1. Suppose that a dessert at room temperature (T0 = 70°F) needs to be frozen before it is
served. The dessert is placed in a freezer at Tm = 0°F. If the value of the constant is k =
0.122, what will the temperature of the dessert be after 4 hours? (Use 𝑒 ≅ 2.718282,
correctly round your answer to two decimal places, and show the intermediate steps in
2. What do you think k in this formula represents?
3. Freezing is 32°F. How many hours will it take for this dessert to freeze? (Correctly round
your answer to two decimal places, and show the intermediate steps in your work.)
Problem 4: Medicare Expenditures
The following health care data represent health care expenditures for years after 2000 in the
United States (U.S. Census Bureau, 2012):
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Years After 2000 (x)
Medicare Expenditures (in
billions of dollars)
A natural logarithmic regression function model of the form, 𝑓(𝑥) = 𝑎 + 𝑏 ln(𝑥), representing
these data can be found. These data can be closely modeled by the following logarithmic
𝐸(𝑥) = −9.5904 + 229.9582 ln(𝑥)
1. Choose a value for x between 15 and 30 (it does not have to be a whole number). Based
on this natural logarithmic function, what will be the expenditure for health care in the
year represented by your chosen value of x? (Correctly round your answer to one decimal
place, which is tenths of billions of dollars, and show the intermediate steps in your work.
2. Based on this formula, in how many years after 2000 will the health care expenditures be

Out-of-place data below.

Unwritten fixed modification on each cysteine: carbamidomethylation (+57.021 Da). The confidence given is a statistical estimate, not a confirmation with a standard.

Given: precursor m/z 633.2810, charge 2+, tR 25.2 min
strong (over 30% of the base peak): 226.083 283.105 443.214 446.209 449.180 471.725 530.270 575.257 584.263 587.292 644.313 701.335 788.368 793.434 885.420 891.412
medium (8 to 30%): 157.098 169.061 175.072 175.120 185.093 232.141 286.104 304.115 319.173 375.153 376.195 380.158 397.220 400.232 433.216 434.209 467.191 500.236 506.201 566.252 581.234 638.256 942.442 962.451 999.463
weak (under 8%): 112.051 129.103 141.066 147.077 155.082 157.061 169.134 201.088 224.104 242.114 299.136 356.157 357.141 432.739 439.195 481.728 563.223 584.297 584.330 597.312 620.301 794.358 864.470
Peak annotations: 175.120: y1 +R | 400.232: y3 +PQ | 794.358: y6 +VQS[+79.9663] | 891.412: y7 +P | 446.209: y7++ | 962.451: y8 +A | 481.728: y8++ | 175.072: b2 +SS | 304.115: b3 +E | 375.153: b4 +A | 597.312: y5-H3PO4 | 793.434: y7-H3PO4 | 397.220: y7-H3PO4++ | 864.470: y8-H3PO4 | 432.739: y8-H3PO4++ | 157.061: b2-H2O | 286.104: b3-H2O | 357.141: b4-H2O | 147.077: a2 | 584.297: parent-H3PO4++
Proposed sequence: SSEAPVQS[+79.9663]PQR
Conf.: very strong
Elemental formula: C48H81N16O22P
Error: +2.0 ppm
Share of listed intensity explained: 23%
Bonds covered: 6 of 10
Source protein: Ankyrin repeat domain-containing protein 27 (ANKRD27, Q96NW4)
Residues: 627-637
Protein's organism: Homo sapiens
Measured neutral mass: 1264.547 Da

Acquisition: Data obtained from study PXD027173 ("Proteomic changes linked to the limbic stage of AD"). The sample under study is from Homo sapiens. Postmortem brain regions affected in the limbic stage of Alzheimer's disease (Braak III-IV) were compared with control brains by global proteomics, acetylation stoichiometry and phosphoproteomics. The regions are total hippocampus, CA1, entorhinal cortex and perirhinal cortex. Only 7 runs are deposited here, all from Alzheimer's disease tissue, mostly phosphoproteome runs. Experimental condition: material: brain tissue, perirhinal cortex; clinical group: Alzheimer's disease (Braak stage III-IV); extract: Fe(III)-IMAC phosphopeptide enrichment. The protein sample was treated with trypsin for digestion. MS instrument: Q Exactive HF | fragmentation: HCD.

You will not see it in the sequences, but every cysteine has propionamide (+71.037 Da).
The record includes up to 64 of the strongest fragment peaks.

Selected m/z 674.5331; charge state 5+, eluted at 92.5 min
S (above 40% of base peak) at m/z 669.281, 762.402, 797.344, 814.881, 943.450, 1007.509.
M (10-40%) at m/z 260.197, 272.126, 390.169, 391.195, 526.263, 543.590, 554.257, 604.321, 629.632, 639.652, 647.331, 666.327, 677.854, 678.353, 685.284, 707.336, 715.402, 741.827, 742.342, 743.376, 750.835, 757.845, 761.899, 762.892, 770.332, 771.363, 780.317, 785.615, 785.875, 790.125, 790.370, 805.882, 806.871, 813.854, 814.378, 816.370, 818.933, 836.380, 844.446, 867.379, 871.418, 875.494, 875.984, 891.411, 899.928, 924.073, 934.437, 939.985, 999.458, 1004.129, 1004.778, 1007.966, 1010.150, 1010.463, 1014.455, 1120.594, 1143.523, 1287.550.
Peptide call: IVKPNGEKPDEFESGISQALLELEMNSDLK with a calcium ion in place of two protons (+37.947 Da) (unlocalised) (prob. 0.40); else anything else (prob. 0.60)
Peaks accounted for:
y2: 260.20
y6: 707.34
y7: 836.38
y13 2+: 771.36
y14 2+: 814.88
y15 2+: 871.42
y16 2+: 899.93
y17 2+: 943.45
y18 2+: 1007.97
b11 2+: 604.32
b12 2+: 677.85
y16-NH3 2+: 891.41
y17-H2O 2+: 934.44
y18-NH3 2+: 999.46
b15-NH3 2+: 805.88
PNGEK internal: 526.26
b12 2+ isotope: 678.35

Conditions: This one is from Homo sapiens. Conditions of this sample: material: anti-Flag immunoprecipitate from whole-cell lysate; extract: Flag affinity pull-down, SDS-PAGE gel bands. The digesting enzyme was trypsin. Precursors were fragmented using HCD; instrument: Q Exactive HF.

$700 billion? (Correctly round your answer to one decimal place, and show the
intermediate steps in your work.)
3. Using Excel or another graphing utility and the values from the table above, draw the
graph of this function, 𝐸(𝑥) = −9.5904 + 229.9582 ln(𝑥). On your graph does this
data seem to represent a natural logarithmic function? Explain your answer. Is there
another function type that we have studied that seems to more closely match the data?
Explain your answer.
4. In an English sentence, state the types of transformations of the natural logarithmic
function, 𝑓(𝑥) = ln(𝑥), that will result in the following function:
Problem 5: Richter Scale
𝐸(𝑥) = −9.5904 + 229.9582 ln(𝑥)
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The Richter scale is a common logarithmic function (base 10) based on a standard energy release
of 𝐸0 = 104.8 joules. The energy released by an earthquake, E in joules, is then measured against
the standard by the formula, 𝑀 ≅ 0.6667 log �𝐸 �, to get the Richter scale magnitude of the
1. Based on this formula, complete the following table. Correctly round your answer to one
decimal place, and show the intermediate steps in each of the calculations. (Hint:
log(𝑎 × 10𝑏 ) = log(𝑎) + 𝑏; example log(5.0 × 105.2 ) = log(5) + 5.2 ≅ 0.69897 +
5.2 ≅ 5.89897 ≅ 5.9 rounded to one decimal place.) Please see this Web site to for
help with exponent rules.
0.5 x 106
0.5 x 101.2
1.0 x 108
1.0 x 103.2
1.5 x 1010
1.5 x 105.2
2.5 x 1012
2.5 x 107.2
1.6 x 1017
1.6 x 1012.2
𝑴(𝒙) ≅ 𝟎. 𝟔𝟔𝟔𝟕 𝐥𝐨𝐠(𝒙)
Note: 1.6 x 1017 joules was the estimated energy released by the San Francisco,
California earthquake on April 18, 1906 (Pidwirny, 2010).
2. According to the U. S. Geological Service (USGS), the second strongest recorded
earthquake on Earth since 1900 occurred about 120 kilometers southeast of Anchorage,
Alaska on March 27, 1964 (Historic Earthquakes, 2014). The Richter magnitude of that
earthquake was registered at 9.2. What would be energy released in joules of an
earthquake of magnitude 9.2? Correctly round your answer to one decimal place, and
show the intermediate steps in your work. (Hint: Replace M(x) by 9.2, and solve the
logarithmic equation for x; then multiply x by 104.8 to get the value of E for this
3. Which intellipath Learning Nodes helped you with this assignment?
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Exponents: Basic rules. (n.d.). Retrieved from the Purple Math Web site:
Formatting math as text. (n.d.). Retrieved from the Purple Math Web site:
Historic earthquakes. (2014). Retrieved from the USGS Web site:
Pidwirny, M. (2010). Earthquake. Retrieved from the Encyclopedia of Earth Web site:
U.S. Census Bureau. (2012). Health and nutrition. Retrieved from